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Preparation of residents for death pronouncement: A sensitive and supportive method

Published online by Cambridge University Press:  07 December 2005

F. AMOS BAILEY
Affiliation:
Birmingham VAMC, Assistant Professor of Geriatrics and Gerontology, University of Alabama, Birmingham, Birmingham, Alabama
BEVERLY ROSA WILLIAMS
Affiliation:
University of Alabama at Birmingham Center for Aging, Department of Medicine, Division of Gerontology and Geriatric Medicine, Birmingham, Alabama

Abstract

Objective: To identify factors associated with internal medicine interns' self-assessed competency in death pronouncement and to evaluate the effectiveness of a 10-minute death pronouncement module and pocket card guidelines.

Methods: In June 2003 at the Birmingham VAMC, Alabama, 48 internal medicine interns completed a survey of medical school education, training, and experience in death pronouncement and a self-assessment of death pronouncement competency. In September 2003, 33 of the 48 interns completed a follow-up training/education survey and rated their post-intervention competency. Using chi-square and paired t-tests, we identified factors associated with variations among baseline and post-intervention variables and examined pre-post changes in self-assessed competency levels.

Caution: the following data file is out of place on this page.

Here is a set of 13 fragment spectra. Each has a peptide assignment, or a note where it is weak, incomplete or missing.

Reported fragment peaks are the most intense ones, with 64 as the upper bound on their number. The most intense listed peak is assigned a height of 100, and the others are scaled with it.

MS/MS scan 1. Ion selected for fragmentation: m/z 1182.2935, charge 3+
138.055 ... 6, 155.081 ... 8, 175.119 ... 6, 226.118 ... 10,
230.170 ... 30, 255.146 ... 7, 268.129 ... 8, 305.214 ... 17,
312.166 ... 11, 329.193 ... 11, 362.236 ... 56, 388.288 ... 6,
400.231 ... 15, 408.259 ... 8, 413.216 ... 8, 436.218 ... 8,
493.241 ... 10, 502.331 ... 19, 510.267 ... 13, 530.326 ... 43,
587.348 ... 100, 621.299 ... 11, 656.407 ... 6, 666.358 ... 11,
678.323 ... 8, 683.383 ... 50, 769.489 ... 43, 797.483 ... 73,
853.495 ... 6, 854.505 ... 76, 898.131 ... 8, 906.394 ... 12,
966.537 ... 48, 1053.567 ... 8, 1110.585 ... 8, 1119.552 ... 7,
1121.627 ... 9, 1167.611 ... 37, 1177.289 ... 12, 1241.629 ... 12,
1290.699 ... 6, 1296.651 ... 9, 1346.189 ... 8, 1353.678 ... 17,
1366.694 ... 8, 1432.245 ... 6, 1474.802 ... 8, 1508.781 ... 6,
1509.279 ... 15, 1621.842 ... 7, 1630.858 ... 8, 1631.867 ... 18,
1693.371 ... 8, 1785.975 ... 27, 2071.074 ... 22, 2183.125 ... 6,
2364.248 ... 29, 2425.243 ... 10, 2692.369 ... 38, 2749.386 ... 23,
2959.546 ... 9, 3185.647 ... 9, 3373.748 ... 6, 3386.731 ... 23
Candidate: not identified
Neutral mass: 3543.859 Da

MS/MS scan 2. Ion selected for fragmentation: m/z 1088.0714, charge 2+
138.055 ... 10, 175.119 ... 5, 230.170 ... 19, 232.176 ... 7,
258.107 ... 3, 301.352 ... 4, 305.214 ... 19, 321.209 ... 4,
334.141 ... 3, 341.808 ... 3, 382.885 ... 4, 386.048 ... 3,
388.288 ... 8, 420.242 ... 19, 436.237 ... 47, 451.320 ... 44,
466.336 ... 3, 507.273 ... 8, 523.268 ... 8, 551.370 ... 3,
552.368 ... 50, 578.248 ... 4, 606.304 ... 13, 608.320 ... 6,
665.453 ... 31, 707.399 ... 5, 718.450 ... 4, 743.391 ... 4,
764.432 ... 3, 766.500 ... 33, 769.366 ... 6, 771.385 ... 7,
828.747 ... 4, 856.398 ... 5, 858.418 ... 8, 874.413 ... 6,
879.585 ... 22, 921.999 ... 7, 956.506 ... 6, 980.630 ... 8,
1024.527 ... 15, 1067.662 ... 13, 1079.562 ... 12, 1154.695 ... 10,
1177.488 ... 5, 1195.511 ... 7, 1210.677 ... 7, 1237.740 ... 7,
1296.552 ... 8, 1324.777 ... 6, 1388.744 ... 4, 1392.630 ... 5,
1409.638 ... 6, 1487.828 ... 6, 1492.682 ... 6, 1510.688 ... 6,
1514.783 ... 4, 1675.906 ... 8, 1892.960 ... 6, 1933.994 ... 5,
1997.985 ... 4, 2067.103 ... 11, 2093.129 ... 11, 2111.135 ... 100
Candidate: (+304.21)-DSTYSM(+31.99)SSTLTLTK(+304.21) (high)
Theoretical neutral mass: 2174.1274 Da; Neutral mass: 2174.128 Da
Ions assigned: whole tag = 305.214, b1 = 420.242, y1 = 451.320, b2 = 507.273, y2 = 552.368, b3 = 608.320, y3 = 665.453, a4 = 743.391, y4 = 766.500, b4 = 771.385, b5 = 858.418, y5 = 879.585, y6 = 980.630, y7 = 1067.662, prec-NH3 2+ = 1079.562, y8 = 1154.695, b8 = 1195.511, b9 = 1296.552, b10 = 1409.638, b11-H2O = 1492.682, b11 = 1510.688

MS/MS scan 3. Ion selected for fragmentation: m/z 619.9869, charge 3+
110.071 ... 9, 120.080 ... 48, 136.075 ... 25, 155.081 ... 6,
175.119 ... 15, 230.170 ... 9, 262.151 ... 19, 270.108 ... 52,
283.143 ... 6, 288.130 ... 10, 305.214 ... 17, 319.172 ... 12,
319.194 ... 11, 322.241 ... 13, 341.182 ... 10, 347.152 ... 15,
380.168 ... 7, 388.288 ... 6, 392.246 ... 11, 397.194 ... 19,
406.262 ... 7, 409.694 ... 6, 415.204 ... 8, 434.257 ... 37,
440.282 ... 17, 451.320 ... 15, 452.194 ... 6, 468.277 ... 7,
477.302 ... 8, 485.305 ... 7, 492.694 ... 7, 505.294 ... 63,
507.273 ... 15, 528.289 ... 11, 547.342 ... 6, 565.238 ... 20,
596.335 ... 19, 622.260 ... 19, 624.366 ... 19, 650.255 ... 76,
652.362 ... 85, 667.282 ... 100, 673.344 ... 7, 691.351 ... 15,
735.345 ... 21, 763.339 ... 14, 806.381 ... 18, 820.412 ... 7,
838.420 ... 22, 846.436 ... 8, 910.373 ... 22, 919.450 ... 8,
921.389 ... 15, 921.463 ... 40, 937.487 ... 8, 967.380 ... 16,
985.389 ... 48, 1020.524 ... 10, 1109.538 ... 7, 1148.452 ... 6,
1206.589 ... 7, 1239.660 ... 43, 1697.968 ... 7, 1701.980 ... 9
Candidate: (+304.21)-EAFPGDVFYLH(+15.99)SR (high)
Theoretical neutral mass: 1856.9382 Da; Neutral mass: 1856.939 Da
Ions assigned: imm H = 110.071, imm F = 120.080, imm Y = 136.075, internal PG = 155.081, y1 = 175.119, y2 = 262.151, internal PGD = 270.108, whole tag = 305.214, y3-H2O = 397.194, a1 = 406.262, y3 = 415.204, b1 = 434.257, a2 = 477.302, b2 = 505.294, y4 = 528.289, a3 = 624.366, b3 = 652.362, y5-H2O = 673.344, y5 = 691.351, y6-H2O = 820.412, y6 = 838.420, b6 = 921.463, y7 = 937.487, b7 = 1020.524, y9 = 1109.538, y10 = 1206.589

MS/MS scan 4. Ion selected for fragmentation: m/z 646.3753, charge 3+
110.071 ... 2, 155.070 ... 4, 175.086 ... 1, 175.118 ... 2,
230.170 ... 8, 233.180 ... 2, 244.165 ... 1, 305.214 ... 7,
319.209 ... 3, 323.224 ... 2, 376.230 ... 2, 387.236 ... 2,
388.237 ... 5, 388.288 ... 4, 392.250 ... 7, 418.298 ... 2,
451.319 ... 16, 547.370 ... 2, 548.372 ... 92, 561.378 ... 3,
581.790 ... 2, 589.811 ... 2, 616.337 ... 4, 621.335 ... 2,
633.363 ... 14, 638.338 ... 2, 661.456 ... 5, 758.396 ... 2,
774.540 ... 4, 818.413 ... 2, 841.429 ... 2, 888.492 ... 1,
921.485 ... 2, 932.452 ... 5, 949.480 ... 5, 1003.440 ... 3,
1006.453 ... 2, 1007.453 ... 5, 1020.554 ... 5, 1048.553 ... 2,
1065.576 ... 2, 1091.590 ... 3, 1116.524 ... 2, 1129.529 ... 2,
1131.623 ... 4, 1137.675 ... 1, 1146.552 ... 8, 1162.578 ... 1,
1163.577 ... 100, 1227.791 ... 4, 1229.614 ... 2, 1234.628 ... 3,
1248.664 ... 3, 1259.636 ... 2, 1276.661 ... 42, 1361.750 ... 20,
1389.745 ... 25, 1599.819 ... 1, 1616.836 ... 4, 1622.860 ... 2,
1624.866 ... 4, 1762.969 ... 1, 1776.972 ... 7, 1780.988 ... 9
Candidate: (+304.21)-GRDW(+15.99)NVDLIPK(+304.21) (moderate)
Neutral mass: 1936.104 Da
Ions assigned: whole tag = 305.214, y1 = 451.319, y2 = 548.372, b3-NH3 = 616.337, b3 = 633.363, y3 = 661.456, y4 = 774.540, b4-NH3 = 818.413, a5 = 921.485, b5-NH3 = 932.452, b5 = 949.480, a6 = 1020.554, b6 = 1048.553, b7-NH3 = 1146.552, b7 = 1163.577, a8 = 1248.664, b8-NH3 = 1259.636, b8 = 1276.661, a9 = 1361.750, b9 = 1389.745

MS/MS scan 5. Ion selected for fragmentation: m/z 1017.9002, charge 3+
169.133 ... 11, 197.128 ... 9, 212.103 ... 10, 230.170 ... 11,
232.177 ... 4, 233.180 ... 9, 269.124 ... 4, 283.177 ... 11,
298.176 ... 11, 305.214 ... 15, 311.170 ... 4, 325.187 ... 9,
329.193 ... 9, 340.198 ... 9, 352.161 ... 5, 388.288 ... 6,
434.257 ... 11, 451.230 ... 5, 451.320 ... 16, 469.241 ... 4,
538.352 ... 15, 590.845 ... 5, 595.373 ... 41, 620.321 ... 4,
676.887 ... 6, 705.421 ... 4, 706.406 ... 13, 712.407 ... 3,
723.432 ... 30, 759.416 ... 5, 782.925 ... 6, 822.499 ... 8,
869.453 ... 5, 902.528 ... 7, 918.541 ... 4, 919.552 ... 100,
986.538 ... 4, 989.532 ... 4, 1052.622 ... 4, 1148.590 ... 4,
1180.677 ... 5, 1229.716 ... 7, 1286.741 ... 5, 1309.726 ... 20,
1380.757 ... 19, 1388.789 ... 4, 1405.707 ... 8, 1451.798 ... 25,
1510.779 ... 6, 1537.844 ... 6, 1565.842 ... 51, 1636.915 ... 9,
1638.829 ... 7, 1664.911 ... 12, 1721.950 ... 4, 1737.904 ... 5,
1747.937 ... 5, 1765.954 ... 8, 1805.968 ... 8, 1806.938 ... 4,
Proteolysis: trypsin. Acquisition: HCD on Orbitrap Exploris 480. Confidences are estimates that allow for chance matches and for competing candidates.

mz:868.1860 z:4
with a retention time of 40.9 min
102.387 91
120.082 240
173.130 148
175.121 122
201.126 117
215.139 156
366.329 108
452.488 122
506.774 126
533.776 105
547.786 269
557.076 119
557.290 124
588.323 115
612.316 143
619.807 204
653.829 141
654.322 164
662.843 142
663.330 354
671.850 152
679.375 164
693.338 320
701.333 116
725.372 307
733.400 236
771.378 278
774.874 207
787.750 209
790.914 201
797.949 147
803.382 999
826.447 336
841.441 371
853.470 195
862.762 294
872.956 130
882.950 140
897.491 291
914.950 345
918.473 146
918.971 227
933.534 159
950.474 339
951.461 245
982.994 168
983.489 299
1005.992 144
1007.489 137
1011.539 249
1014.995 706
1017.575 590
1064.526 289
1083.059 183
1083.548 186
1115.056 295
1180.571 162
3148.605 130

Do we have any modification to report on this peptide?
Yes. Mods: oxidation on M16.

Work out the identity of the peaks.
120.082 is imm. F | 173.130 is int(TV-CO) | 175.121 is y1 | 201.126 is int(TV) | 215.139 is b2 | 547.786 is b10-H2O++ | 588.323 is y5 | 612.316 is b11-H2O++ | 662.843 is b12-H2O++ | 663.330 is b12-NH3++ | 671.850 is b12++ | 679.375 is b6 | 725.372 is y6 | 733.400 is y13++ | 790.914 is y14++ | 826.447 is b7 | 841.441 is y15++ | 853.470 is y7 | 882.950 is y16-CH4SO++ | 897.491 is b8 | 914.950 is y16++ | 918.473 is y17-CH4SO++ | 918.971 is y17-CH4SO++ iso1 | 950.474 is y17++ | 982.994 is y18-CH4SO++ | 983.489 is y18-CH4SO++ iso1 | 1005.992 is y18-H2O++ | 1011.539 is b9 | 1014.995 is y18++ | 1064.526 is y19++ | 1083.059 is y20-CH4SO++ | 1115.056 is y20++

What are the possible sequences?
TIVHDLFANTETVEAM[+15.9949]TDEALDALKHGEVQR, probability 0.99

Results: At baseline, less than 30% of the interns had medical school instruction in the process of death pronouncement. More than 70% reported needing basic instruction/close supervision. Post-intervention, close to 90% interns needed minimal or no assistance. Over 50% reported using pocket card guidelines. We found significant pre-post increases in mean rankings in each of the 5 self-assessed competencies (p < .001). Factors associated with differences in baseline and post-intervention assessments included medical school training/experience and use of the pocket card guidelines.

Significance of results: When interns began training, most had no instruction in death pronouncement and felt unprepared for this task. With brief instruction, pocket card guidelines, and 3-months experience, the majority of interns reported needing minimal/no assistance in pronouncing death. A larger sample from multiple sites is needed to confirm these findings.

Type
Research Article
Copyright
© 2005 Cambridge University Press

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References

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